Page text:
Vocal cord paralysis, which may be transient or permanent, can occur due to stretching or compression of one or both recurrent laryngeal nerves, resulting in hoarseness and dyspnea. Phrenic nerve paralysis and Horner's syndrome due to compression of the cervical sympathetic chain are rare complications of nontoxic goiter.
In any patient with a cervical goiter or a mediastinal mass that could be an intrathoracic goiter, serum thyrotropin (TSH) should be measured to detect clinically inapparent (subclinical) thyrotoxicosis or hypothyroidism. If the serum TSH concentration is low, measurement of serum free thyroxine (T4) is indicated to determine if the patient has subclinical or unsuspected overt thyrotoxicosis (see Chapter 13). In patients with low serum TSH and normal serum free T4 concentrations, serum free triiodothyronine (T3) may be measured to exclude T3 thyrotoxicosis. If the serum TSH concentration is high, chronic autoimmune thyroiditis or ingestion of an antithyroid compound such as lithium should be considered as a possible cause of thyroid enlargement. Routine measurement of serum thyroglobulin or calcitonin is not recommended (8). About 15% to 20% of patients with a multinodular goiter have high serum concentrations of antithyroid peroxidase antibody concentrations; if present, the patient is at risk for developing Graves'-like thyrotoxicosis or hypothyroidism after radioiodine therapy.
Thyroid Imaging and Pulmonary Function Tests
The possibility of tracheal compression and intrathoracic extension of the goiter should be considered in all patients with nontoxic goiters, particularly those with large multinodular goiters. Roentgenograms of the chest and trachea are simple, although not very sensitive, screening tests for tracheal compression. Functional evidence of tracheal compression can be obtained by pulmonary function tests, particularly flow-volume loop tracings (Fig. 69.1). These tracings may be abnormal even when the patient is asymptomatic (9). Computed tomography (CT) and magnetic resonance imaging (MRI) are more expensive but highly sensitive methods for detecting tracheal compression and intrathoracic extension of a goiter (Fig. 69.2). When CT is used, an iodinated radiographic contrast agent should not be given because of the risk for inducing thyrotoxicosis (see section Effect of Excess Iodide in Chapter 13). If administration of an iodinated contrast agent is required to identify vascular structures, pretreatment with an antithyroid drug is advised.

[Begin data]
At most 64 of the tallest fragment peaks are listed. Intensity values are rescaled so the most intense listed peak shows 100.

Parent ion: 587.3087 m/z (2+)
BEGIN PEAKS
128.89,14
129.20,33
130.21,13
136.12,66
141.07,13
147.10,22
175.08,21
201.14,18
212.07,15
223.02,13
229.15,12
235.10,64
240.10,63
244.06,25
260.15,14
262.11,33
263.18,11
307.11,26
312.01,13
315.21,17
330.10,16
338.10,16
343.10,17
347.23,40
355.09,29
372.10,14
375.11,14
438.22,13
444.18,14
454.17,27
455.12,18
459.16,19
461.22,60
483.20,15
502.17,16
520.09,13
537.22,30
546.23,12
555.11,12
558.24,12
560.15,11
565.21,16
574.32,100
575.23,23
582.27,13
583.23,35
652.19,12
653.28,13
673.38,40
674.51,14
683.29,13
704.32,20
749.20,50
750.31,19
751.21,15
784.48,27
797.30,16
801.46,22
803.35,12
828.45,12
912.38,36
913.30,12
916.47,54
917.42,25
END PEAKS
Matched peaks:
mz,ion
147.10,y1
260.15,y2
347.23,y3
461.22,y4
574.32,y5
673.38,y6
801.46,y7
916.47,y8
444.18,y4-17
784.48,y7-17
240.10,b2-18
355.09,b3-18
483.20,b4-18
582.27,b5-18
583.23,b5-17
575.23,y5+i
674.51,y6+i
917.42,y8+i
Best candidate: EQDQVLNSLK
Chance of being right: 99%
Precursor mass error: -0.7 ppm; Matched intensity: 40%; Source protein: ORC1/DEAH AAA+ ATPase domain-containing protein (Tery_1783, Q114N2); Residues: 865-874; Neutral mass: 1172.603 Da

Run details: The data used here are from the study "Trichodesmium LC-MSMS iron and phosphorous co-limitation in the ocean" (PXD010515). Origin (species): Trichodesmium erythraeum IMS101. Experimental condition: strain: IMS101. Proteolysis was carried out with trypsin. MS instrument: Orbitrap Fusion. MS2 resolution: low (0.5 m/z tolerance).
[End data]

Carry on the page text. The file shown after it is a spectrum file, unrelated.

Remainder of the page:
FIGURE 69.1. The results of flow-volume loop studies in a patient with upper airway obstruction caused by a multinodular goiter before (left) and after (right) subtotal thyroidectomy. (From Miller MR, Pincock AS, Oates GD, et al. Upper airway obstruction due to goitre: detection, prevalence and results of surgical management. QJM 1990;74:177, with permission.)
FIGURE 69.2. Coronal T1-weighted magnetic resonance image, showing a goiter with intrathoracic extension and bilateral tracheal compression (arrows). (From Huysmans DAKC, de Haas MM, van den Broek WJM, et al. Magnetic resonance imaging for volume estimation of large multinodular goitres: a comparison with scintigraphy. Br J Radiol 1994;67:519, with permission.)
Thyroid ultrasonography, although providing detailed information about the number and size of nodules within a goiter, is not indicated for routine clinical management. The technique is not satisfactory for evaluation of tracheal compression or for imaging of the posterior neck and intrathoracic regions. Esophageal x-rays with barium may be used to document esophageal compression from a goiter as the cause of dysphagia, but are seldom needed.